Project Highlights:

  • This project will generate bird movement data in an network of urban trees in unparalleled detail that will be used to generate new predictive models of the significance of tree networks to urban wildlife.
  • The project is interdisciplinary using a range of innovative and state-of-the-art field and experimental methodologies approaches to investigate bird movement ecology.
  • The project provides opportunities to generate policy facing science with the partner organisations and local stakeholders in the field of landscape and urban planning.

Cities are characterised by highly modified and complex habitats comprising a rich mosaic of greenspaces with wooded networks (Fig. 1) supporting diverse wildlife communities. Many ecological concepts (e.g. metapopulations, island biogeography, patch-matrix models) predict that species occurrence is a function of habitat location, quality, matrix structure and the presence of linking habitats (or corridors). Studies of linear features in cities have indicated the importance of tree networks for bat species (Hale et al. 2012) and juvenile birds in their post-natal dispersal (Rosenfeld 2013), but they have also shown that urban infrastructure can reduce movement across network gaps (Hale et al. 2015). Most studies, however, have not focused on the individual dispersal dynamics of the species themselves (LaPoint et al. 2015). This project levers the development on new and lighter GPS technologies to address this shortcoming. In a world where human activity is reducing the average distances moved by animals by up to one third (Tucker et al. 2018) and urban landscapes are densifying due to development (Dallimer et al. 2011), it is evident that more focus is required on understanding: (i) the movement of organisms through the cityscape, and (ii) the nature and permeability of the network and its relationship to gaps caused by urban development that might act as barriers to movement. The principle aim of this project is to assess the ecological significance of wooded city treescapes for avian biodiversity in urban areas.


This project uses equipment being developed by the EPSRC-funded Birmingham Urban Observatory project (https://birminghamurbanobservatory.com/). It will focus on thrushes (common blackbirds Turdus merula, song T. philomelos and mistle thrushes T. viscivorus) breeding in city greenspaces. We will use GPS tags co-developed with Pathtrack Limited to track individual birds. These are lightweight (~3.8g) (Fig. 1), solar-charged, and use remote UHF data download to portable base stations. The project tests that: (i) bird movement and habitat connectivity are enhanced by linked networks of woodland in the city, and (ii) gaps in networks caused by infrastructure (e.g. transport routes, urban infrastructure) reduce network connectivity.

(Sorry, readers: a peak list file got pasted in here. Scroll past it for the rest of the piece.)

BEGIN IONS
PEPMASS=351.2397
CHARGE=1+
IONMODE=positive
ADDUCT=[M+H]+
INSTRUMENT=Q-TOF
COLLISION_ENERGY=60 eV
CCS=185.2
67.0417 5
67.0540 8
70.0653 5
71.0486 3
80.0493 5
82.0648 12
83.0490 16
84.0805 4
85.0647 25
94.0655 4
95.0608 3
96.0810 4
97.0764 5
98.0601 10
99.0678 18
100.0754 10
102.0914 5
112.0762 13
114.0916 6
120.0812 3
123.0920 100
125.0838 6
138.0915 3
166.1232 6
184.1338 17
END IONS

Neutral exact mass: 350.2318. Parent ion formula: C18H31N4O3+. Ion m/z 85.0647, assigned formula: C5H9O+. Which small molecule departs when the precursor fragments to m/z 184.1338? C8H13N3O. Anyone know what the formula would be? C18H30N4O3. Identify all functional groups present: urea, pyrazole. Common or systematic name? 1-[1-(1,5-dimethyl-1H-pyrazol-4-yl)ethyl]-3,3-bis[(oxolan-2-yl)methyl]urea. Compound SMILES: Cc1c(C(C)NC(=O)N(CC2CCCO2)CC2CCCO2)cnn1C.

Birds will be captured by mist-netting and the tags used to investigate their movements at the landscape scale. The treescape will be quantified by using remote sensing data and GIS. Statistical analysis will use R packages to explore relationships between network form and type, gap analyses and avian movements. We will develop models predicting avian movement patterns across the cityscape.


Training and Skills

The project combines aspects of avian movement ecology, behavioural ecology, geo and network statistics and outreach. Subject-specific training will be provided in each area within the host/partner institutions. It will include postgraduate level training in using R for the analysis of complex spatial environmental datasets and the use of Geographic Information Systems (GIS) and remote sensing data (e.g. LiDAR) to capture and depict variability of treescapes in Birmingham. The candidate will also be trained in bird handling, working with city ringers to obtain a British Trust for Ornithology ringing licence, and in the use of GPS technologies to track birds.


Year 1: Project development and DR training (e.g. statistics, bird handling). Data capture using remote sensing datasets (e.g. LiDAR and Sentinel 3) to characterise the urban treescape network, selection of field sites for the tracking work, field trial of tracking equipment.

Year 2: Paper writing. Fieldwork at Birmingham sites. Conference attendance (National).

Year 3: On-going fieldwork, data analysis, modelling, paper- and thesis-writing. Conference attendance (international).

Partners and collaboration (including CASE)

Woodland Trust and/or Pathtrack: Possible CASE partners.

Further Details

Further details are available from the supervisory team on request: Prof. Jon Sadler (j.p.sadler@bham.ac.uk), Dr Jim Reynolds (j.reynolds2@bham.ac.uk), Dr Tom Matthews (t.j.matthews@bham.ac.uk).